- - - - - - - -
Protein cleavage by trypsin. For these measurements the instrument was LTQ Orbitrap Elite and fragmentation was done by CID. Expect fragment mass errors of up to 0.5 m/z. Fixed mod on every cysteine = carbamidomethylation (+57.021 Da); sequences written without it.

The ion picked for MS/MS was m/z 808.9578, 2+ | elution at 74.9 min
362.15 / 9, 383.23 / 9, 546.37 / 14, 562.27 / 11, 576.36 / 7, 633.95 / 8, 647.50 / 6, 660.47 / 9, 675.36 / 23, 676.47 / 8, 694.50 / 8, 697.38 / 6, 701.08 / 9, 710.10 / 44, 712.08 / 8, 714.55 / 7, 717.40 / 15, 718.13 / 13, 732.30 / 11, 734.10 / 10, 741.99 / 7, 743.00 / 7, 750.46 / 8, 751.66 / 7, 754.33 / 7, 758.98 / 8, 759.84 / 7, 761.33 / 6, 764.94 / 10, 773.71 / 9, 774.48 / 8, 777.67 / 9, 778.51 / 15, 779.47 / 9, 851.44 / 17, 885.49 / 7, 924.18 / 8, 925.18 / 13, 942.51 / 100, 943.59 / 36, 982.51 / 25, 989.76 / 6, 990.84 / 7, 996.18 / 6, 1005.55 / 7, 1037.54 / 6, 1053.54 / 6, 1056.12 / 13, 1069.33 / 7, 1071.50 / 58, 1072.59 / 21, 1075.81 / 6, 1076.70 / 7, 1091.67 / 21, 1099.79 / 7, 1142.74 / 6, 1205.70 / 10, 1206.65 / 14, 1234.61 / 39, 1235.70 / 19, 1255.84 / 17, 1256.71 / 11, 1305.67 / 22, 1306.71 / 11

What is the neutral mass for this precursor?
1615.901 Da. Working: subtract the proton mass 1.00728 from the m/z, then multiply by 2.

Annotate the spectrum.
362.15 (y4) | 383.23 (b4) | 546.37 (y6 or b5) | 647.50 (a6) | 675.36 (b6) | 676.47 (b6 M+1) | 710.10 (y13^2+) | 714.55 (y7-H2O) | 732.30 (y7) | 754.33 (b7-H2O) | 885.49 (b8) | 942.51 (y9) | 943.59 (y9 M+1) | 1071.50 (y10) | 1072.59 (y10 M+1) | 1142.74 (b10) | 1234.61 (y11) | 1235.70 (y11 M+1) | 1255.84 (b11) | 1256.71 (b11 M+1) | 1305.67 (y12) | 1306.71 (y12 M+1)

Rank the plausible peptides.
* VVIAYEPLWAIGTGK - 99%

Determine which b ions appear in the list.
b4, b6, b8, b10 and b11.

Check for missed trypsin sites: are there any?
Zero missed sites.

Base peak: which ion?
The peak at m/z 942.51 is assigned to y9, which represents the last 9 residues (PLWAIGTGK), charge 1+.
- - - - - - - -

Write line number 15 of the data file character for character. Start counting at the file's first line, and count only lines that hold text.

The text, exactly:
The peak at m/z 942.51 is assigned to y9, which represents the last 9 residues (PLWAIGTGK), charge 1+.